WASHINGTON — Earth-observation company BlackSky will launch two satellites as co-passengers on a SpaceX Starlink mission expected to occur June 24, Nick Merski, vice president of space operations for Spaceflight Industries, told SpaceNews.
Spaceflight Industries is arranging the launches for BlackSky, said Merski, who is responsible for supporting BlackSky and formerly directed the BlackSky constellation program.
After the SpaceX rideshare, BlackSky has another four satellites booked to launch on India’s new Small Satellite Launch Vehicle this year, though delays with that program have made a launch date unclear, Merski said.
BlackSky has four satellites in orbit from launches in 2018 and 2019 that were built in-house by Spaceflight. The company hopes to have 16 satellites in low Earth orbit by early 2021.
LeoStella, a joint venture of Spaceflight Industries and Thales Alenia Space, is building 20 satellites under a contract with BlackSky, some of which will replace older satellites to maintain a 16-satellite constellation, Merski said.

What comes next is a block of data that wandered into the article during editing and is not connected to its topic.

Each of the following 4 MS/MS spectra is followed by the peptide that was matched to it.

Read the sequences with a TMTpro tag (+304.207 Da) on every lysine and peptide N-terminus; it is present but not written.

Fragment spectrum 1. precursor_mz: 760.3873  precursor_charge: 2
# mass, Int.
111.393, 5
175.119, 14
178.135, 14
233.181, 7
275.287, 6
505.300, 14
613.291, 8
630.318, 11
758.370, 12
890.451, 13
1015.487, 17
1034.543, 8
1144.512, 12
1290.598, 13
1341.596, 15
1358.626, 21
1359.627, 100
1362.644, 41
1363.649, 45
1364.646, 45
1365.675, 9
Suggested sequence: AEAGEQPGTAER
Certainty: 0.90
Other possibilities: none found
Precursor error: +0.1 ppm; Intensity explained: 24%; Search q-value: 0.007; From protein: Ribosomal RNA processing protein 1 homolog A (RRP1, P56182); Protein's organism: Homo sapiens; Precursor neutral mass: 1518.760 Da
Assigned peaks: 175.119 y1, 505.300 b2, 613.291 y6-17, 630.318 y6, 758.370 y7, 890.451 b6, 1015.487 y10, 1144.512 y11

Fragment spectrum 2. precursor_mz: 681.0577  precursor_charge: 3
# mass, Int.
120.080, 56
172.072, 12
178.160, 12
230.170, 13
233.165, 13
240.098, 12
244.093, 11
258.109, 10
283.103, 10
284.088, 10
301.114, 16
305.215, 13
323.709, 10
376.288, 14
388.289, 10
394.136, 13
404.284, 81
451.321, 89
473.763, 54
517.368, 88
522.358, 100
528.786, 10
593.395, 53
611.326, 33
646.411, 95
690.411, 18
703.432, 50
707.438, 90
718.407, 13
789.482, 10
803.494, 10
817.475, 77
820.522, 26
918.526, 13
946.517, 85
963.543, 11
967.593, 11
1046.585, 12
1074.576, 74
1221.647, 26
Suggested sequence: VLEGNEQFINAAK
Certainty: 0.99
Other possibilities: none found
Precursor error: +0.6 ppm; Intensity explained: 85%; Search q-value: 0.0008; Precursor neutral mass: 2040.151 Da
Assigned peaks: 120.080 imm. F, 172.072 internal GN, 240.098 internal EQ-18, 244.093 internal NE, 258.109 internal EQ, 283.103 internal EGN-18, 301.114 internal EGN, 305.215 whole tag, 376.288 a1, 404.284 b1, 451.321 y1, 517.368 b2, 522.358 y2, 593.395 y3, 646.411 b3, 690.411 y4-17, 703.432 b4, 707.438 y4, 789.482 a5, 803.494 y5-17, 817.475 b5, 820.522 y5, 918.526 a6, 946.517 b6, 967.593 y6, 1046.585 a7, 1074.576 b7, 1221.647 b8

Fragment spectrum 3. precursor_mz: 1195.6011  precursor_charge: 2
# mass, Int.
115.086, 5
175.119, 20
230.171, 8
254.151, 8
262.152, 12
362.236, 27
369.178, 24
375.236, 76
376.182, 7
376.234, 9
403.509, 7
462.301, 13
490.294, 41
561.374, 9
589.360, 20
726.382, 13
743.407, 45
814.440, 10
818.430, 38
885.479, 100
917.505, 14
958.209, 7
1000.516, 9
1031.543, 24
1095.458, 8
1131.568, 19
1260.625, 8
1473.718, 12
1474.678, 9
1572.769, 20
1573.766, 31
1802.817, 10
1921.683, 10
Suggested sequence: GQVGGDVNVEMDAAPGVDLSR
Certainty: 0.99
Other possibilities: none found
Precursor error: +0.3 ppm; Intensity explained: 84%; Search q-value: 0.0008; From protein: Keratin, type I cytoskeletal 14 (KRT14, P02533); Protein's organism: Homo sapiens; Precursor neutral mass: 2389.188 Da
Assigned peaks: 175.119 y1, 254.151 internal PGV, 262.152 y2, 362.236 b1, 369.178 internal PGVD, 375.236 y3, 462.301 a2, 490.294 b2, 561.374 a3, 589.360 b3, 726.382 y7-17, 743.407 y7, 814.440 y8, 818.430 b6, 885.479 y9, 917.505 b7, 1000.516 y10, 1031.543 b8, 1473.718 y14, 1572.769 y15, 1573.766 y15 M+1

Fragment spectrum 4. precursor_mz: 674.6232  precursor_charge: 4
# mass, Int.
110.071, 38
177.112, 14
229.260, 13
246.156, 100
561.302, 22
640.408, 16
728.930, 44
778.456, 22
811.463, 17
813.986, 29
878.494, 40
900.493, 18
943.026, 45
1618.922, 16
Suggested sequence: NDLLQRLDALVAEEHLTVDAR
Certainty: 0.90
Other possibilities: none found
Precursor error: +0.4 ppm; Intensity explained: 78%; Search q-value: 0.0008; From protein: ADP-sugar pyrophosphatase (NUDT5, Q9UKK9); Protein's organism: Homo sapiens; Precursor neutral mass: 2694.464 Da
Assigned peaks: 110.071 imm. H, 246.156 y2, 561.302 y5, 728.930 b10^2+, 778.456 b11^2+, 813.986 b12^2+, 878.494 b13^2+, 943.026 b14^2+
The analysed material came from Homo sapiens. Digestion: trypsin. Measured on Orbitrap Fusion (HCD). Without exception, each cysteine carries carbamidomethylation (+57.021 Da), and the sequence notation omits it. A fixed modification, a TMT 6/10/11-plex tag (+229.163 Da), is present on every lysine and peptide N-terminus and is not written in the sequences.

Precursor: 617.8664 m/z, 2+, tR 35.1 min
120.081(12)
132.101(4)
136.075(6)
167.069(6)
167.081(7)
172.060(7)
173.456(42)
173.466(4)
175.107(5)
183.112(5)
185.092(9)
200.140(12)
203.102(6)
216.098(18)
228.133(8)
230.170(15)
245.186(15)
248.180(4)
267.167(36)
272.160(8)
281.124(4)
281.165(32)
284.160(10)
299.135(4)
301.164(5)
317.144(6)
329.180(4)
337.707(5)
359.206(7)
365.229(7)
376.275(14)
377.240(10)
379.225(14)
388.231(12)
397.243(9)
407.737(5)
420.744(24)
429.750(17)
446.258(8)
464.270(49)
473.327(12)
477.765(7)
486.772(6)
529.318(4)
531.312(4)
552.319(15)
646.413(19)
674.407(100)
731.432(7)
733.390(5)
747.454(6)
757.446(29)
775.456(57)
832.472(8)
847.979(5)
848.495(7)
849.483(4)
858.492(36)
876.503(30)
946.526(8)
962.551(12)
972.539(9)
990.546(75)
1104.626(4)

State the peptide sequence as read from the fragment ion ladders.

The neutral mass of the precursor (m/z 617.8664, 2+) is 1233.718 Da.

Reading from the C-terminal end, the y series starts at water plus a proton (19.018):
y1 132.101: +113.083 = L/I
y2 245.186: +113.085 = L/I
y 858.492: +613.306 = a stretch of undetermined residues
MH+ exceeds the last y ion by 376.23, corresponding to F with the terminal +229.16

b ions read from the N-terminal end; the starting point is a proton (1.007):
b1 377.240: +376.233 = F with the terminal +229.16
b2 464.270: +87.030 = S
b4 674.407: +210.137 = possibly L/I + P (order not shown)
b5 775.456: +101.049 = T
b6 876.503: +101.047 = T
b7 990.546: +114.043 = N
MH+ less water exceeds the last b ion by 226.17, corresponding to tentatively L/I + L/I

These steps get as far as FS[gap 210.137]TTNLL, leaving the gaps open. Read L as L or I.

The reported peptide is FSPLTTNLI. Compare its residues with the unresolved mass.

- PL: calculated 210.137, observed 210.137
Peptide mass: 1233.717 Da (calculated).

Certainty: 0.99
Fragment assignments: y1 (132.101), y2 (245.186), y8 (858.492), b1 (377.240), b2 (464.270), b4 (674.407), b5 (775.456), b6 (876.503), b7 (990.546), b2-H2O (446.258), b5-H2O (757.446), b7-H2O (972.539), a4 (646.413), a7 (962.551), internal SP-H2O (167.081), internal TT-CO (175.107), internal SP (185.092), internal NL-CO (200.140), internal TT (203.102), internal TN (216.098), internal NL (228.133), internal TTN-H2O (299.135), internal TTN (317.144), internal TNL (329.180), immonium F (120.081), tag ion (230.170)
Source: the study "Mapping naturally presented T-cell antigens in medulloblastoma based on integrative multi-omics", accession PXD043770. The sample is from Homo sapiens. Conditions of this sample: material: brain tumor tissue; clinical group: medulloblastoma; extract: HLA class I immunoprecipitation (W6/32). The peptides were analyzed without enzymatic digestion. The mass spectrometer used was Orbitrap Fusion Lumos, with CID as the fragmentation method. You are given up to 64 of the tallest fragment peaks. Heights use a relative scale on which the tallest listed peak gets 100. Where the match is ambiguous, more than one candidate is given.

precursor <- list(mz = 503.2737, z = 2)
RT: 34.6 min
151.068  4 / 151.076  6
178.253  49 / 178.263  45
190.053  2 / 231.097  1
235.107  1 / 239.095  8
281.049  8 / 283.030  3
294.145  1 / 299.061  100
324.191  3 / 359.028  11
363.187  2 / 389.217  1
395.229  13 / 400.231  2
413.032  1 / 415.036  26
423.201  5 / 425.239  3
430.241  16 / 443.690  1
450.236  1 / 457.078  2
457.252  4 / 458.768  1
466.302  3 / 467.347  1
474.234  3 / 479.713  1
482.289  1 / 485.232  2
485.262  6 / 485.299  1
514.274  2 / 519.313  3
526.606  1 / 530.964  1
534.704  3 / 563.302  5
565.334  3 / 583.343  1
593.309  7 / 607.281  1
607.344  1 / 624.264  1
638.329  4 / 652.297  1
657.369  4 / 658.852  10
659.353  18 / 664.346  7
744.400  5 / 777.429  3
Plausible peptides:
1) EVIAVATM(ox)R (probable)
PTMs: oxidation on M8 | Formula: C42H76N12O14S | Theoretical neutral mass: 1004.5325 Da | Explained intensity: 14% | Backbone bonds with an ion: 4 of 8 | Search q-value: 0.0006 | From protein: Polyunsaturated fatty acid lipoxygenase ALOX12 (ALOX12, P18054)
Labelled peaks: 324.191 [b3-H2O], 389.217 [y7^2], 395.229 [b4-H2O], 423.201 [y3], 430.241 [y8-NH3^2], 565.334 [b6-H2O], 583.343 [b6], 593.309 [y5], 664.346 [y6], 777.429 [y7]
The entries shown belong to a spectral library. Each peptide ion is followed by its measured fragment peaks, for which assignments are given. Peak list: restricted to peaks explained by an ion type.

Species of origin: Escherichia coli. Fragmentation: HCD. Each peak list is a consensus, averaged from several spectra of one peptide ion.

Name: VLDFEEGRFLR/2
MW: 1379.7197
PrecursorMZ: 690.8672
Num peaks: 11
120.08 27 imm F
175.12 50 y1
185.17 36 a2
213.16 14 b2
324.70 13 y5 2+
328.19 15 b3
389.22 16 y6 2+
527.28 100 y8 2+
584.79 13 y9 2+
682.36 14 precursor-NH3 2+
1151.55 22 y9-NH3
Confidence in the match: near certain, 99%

Merski said the LeoStella-built satellites feature improvements in manufacturability, a rapidly commissionable imaging payload and steam-powered propulsion units from Bradford Space. Each satellite weighs 55 kilograms and is designed for a three-year service life, he said.
BlackSky, through Spaceflight Industries, is still arranging launches for another six satellites it hopes to have in orbit in less than a year. Merski said launch opportunities have become more numerous for smallsat operators, making later launch contracts more manageable.
“The market is changing so you don’t have to book all these launches 24 months in advance,” he said. “We’ve got plans laid in place in pretty advanced negotiations with a couple different providers.”
BlackSky is late on its LeoStella payments, according to Intelsat, which loaned BlackSky $50 million last year. Merski declined to say when BlackSky will catch up on payments, but said LeoStella is continuing to build its satellites.
BlackSky has a long-term goal of operating a 60-satellite constellation. Merski said the company will pursue that number based on market demand for its optical imagery. With 16 satellites, BlackSky can provide 1-meter resolution imagery with hourly revisit times for most major cities, he said. A constellation of 60 satellites would shorten revisit times to 10 to 15 minutes, and sharpen resolution to under one meter, he said.
BlackSky has a ground network of six gateway stations, one the company built and five it uses through leases, some of which BlackSky installed equipment at, Merski said. By mid-2022, BlackSky anticipates having 10 gateway stations through a mix of partnerships and fully-owned stations, he said.